PIA-Bohol (30 April 2010)
Photo: Tubag Bohol
THE FIESTA month of May announces its sidling entrance with homing overloaded boats navigating the narrow channel carved in the shallows towards their berthing places at the Tagbilaran pier.
But, why May, many have asked.
Answering the question may have something to do with understanding the word Tagbilaran, the name that never is in the Cebuano-Bisayan lexicon, says a self confessed local historian in Bohol.
Tagbilaran, the place with its heart nestled on top of a thickly forested rocky hill, may have been coined from two words: “tago” and “Bila” and could be a name given by grateful natives who clambered for safety and used the forests as their temporary shelter during the raids by Bila pirates, he said humbly refusing to have his name printed.
The feared Bila pirates made annual raids on coastal villages in the Visayan islands leaving at their wakes plumes of smoke from looted villages and wails of despair for kidnapped relatives.
Riding sleek sail boats, the pirates ride the Habagat, or the southeast monsoon which would make their journey fast and thus villages are often caught off-guard.
At the sight of the pirates, the natives would climb and lose themselves in the forests on the rocky hill. There, they wait it out until the pirates leave or until the Habagat gives in to Amihan or the northwest monsoon where it would be easy for the pirates to sail back.
That time, the pirates sailboats would again ride the wind to disappear into the horizon towards Mindanao.
The bluff, which by 1720s has been the refuge of people who used the hill as vantage point to guard against the raids soon supported a cluster of homes which ultimately spread to the hill’s eastern parts, he said.
With people there, the Spanish doctrine teachers put up chapel which then became a regular visita of missionaries from the nearby parish in Baclayon.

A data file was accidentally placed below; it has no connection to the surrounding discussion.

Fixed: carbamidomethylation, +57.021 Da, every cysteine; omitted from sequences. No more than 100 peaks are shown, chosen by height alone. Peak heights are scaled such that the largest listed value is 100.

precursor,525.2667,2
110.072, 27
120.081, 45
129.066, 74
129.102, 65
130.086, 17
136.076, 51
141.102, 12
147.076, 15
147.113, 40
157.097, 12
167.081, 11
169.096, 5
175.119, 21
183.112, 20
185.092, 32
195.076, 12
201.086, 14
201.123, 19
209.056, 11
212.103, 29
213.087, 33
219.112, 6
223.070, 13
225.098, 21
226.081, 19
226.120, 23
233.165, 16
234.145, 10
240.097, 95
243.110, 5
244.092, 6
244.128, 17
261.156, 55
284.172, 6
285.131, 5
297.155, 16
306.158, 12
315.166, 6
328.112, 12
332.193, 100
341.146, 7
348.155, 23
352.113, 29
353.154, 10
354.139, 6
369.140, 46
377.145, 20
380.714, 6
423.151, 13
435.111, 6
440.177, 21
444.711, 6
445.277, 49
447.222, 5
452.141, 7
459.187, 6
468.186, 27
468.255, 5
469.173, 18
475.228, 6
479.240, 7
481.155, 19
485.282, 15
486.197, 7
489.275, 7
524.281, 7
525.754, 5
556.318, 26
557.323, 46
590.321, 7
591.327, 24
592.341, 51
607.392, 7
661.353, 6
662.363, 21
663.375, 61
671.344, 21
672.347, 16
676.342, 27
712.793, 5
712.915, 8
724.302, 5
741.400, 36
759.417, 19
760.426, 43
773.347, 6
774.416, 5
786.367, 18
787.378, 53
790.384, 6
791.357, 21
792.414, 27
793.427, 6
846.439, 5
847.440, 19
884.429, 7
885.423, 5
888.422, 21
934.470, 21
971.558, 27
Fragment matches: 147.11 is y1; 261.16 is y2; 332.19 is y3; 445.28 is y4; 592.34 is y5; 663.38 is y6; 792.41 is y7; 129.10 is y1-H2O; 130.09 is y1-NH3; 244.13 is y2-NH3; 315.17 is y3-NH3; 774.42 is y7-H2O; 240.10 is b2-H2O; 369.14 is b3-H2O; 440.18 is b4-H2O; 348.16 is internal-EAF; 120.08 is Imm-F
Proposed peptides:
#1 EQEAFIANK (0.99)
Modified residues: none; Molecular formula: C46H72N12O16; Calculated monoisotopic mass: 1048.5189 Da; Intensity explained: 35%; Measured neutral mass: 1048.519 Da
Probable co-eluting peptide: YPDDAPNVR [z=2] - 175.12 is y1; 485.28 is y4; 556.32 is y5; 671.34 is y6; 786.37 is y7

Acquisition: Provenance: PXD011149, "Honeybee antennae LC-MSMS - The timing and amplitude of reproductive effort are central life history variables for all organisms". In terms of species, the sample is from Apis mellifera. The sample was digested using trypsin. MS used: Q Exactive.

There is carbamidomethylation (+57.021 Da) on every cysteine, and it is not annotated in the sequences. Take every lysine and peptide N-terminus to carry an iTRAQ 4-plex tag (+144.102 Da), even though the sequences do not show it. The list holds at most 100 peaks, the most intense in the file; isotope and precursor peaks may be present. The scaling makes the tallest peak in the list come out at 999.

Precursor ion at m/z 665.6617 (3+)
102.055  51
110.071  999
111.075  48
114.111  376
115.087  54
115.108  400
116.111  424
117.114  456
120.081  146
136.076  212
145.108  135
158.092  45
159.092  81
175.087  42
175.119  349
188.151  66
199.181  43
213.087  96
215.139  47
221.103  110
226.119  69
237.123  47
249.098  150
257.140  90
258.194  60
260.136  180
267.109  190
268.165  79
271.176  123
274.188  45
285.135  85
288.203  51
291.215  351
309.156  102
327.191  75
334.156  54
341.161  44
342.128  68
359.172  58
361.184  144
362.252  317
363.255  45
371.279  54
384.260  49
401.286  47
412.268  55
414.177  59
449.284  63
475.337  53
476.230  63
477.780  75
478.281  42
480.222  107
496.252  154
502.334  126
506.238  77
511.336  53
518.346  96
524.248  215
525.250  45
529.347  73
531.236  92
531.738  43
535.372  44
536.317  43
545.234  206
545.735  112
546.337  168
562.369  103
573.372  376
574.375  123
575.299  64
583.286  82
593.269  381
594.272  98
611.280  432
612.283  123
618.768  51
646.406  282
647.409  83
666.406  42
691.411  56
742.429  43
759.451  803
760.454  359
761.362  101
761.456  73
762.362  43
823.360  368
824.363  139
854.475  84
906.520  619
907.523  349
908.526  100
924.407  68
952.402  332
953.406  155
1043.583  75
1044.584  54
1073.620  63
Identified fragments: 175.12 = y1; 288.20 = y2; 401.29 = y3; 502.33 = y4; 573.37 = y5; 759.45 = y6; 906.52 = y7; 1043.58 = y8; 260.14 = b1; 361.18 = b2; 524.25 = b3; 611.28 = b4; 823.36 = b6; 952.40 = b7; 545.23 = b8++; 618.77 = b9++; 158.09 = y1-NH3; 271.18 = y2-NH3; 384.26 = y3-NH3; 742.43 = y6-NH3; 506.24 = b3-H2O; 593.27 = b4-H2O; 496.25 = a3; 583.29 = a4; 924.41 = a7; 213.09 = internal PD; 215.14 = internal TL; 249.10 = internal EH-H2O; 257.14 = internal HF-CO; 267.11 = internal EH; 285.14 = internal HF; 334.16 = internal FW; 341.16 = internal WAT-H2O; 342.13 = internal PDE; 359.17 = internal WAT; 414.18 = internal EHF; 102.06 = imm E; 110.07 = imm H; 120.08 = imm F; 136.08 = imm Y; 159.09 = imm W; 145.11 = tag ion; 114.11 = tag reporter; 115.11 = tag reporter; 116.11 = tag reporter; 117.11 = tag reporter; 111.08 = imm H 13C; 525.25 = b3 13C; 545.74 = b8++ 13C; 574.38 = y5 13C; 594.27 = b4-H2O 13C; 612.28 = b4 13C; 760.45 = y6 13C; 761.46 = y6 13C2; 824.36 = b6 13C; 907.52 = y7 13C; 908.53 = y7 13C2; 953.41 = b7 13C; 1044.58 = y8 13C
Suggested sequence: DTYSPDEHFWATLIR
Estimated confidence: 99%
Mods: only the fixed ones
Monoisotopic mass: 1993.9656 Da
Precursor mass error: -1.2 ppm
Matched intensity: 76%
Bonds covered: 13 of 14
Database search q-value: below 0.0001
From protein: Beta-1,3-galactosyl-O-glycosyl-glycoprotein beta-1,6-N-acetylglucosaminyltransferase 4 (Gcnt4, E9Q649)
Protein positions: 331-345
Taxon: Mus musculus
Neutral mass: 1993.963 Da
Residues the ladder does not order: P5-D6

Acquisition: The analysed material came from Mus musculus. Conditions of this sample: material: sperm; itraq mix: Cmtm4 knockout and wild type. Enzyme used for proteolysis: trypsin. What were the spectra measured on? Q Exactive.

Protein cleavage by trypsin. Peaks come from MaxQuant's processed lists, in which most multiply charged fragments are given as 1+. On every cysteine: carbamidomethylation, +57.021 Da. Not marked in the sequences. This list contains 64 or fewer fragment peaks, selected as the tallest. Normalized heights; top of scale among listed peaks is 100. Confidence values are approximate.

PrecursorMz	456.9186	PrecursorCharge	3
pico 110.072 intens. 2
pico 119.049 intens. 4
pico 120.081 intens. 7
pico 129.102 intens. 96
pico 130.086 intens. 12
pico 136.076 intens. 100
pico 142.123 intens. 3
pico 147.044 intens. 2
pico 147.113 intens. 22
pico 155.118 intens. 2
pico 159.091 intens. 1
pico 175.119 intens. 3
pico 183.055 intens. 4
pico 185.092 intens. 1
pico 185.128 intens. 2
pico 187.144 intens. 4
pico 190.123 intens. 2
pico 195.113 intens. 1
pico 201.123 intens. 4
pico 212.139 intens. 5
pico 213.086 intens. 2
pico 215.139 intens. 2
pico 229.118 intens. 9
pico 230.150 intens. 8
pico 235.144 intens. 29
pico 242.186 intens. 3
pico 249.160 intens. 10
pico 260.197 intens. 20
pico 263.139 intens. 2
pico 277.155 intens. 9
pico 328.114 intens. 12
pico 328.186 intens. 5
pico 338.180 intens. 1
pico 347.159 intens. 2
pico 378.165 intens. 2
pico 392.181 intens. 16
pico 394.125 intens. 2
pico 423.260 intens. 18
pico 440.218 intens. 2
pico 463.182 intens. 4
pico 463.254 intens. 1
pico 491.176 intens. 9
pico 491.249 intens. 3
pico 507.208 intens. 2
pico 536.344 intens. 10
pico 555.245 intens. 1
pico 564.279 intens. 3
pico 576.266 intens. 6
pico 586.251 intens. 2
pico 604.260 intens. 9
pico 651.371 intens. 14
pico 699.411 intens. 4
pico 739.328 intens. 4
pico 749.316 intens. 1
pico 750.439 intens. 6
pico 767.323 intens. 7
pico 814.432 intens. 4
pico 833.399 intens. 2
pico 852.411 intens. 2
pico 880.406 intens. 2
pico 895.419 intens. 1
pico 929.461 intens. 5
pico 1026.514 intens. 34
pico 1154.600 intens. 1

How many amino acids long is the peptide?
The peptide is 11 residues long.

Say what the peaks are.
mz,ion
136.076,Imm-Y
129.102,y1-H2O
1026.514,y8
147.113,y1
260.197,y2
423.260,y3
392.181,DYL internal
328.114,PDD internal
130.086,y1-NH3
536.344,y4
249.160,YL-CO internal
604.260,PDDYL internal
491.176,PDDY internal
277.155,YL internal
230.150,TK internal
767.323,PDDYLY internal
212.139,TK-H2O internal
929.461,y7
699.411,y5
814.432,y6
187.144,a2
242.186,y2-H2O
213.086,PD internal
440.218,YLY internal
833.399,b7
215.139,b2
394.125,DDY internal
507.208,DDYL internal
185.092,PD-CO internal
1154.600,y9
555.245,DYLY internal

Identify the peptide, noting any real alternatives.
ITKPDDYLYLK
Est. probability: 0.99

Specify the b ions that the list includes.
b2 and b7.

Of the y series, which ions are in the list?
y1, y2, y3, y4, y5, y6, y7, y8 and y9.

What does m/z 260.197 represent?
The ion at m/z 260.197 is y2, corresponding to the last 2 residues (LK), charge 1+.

Now protected by the pirates, the natives dedicated the place to their protector Saint Joseph whose staff also protected the Holy Family in their narrow escape from the wrath of Herod.
On the same site rose a stone church that would soon host the seat of the Diocese. The Saint Joseph the Worker Parish rose and underwent numerous changes through the years until now, he added.
“By Jesus Christ protected, by the people of Tagbilaran erected” is etched in a pedestal below the statue of St. Joseph in front of the cathedral now.
According to local fishermen, Habagat season peaks between September to December and Amihan on the other hand peaks in March to June.
While it would be inappropriate to put up celebrations at a time when the pirates could get you off guard, locals then use the peak of the Amihan to gather and offer thanksgiving to their protector.
Most Bohol fiestas especially for older parishes are on the month of May and extends to July, notably the time when the winds would prevent the coming of raiders from the south to ride against the winds.
Now, wouldn’t it be fair if people gather for festivities during the safest time of year to thank their patrons? (PIA-Bohol)
This is an interesting take on history. I first read this in Tubag Bohol discussion forum and traced the source in PIA-Bohol blog.
I've first posted this article in Bohol On My Mind blog.